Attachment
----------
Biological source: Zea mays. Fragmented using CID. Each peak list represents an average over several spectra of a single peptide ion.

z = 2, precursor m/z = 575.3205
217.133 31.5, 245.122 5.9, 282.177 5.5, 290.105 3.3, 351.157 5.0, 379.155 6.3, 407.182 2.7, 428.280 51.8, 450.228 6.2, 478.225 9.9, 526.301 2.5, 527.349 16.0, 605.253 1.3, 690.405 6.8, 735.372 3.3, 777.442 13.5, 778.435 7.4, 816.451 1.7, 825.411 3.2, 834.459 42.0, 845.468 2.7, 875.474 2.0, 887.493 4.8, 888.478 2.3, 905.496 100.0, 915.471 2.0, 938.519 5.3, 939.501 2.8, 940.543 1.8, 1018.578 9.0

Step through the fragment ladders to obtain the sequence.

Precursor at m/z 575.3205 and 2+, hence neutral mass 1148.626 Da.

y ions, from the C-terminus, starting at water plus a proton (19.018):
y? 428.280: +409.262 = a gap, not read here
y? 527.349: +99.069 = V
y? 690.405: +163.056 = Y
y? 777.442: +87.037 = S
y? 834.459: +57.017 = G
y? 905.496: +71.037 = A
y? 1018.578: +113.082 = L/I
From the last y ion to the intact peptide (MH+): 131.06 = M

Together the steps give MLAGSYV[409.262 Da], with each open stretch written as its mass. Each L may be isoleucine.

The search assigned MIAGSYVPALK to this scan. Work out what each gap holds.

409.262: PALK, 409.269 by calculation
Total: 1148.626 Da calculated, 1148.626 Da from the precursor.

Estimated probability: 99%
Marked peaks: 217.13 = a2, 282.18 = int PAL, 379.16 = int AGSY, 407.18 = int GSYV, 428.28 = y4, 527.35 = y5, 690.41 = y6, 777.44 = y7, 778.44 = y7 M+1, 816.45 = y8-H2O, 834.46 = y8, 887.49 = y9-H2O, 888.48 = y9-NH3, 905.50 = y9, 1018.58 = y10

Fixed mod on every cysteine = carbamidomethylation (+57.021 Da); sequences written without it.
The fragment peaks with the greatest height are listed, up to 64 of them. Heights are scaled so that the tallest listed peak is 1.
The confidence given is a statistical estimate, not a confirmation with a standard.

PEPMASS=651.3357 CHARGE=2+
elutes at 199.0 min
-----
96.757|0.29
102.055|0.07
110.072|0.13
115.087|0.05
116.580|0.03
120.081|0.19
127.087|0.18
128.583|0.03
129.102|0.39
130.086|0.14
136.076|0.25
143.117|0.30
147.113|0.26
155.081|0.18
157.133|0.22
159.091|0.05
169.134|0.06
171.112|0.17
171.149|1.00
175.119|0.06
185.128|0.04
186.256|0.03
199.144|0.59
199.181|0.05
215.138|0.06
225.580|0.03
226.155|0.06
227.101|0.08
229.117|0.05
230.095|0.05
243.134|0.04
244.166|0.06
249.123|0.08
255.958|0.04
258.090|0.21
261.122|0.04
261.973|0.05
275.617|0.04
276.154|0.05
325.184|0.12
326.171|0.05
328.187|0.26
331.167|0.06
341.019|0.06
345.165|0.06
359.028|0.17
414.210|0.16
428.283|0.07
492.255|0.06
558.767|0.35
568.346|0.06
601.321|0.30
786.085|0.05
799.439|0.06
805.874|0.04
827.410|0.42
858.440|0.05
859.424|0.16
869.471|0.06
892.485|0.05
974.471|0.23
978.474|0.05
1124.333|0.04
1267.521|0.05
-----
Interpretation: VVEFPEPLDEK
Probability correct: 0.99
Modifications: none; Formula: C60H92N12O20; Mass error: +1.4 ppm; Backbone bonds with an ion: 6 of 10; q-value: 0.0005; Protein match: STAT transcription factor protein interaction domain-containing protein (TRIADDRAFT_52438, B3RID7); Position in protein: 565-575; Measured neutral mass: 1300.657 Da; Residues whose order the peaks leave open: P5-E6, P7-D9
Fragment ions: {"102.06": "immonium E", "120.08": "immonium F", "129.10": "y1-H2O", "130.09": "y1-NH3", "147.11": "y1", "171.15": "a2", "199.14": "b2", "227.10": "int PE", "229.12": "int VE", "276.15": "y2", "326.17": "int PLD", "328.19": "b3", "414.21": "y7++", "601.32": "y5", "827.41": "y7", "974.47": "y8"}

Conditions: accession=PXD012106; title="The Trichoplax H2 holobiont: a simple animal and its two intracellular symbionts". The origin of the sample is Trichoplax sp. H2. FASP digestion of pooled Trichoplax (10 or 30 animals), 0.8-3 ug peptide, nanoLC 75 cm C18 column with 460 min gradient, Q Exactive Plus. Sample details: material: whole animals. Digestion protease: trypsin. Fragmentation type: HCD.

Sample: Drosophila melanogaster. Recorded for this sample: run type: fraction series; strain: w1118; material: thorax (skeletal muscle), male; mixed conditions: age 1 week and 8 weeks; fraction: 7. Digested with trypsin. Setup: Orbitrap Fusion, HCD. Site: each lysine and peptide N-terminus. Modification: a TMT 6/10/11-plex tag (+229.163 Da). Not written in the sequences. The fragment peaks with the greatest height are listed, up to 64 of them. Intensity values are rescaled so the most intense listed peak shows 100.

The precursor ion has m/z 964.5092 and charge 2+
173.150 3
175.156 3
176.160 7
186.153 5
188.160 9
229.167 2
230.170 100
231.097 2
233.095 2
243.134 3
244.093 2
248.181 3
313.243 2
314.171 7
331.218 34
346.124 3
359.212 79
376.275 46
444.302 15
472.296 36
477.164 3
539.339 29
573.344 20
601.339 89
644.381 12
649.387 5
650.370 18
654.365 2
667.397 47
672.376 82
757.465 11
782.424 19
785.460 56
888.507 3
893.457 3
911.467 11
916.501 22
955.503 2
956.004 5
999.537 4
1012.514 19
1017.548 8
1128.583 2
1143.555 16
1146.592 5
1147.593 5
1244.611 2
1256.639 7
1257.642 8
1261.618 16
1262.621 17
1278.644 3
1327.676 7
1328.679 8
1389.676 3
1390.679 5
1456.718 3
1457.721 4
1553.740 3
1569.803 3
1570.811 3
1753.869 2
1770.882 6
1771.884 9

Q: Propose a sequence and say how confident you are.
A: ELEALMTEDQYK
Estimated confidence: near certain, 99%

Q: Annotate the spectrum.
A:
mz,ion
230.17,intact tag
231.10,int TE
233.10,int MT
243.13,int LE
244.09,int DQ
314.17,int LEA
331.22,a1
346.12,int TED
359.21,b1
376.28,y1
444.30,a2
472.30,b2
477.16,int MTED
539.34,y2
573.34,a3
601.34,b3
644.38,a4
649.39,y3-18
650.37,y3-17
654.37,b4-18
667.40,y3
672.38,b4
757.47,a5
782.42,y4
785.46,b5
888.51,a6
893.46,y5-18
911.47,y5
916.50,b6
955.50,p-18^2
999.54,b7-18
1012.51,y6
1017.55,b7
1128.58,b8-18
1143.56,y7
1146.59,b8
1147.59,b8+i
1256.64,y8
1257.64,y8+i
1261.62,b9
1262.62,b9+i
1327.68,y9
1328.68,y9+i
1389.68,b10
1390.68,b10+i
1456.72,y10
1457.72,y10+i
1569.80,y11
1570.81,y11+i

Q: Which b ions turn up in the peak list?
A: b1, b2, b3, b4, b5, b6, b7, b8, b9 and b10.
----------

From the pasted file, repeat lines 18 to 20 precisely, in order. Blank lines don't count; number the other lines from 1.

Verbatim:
Total: 1148.626 Da calculated, 1148.626 Da from the precursor.

Estimated probability: 99%
Marked peaks: 217.13 = a2, 282.18 = int PAL, 379.16 = int AGSY, 407.18 = int GSYV, 428.28 = y4, 527.35 = y5, 690.41 = y6, 777.44 = y7, 778.44 = y7 M+1, 816.45 = y8-H2O, 834.46 = y8, 887.49 = y9-H2O, 888.48 = y9-NH3, 905.50 = y9, 1018.58 = y10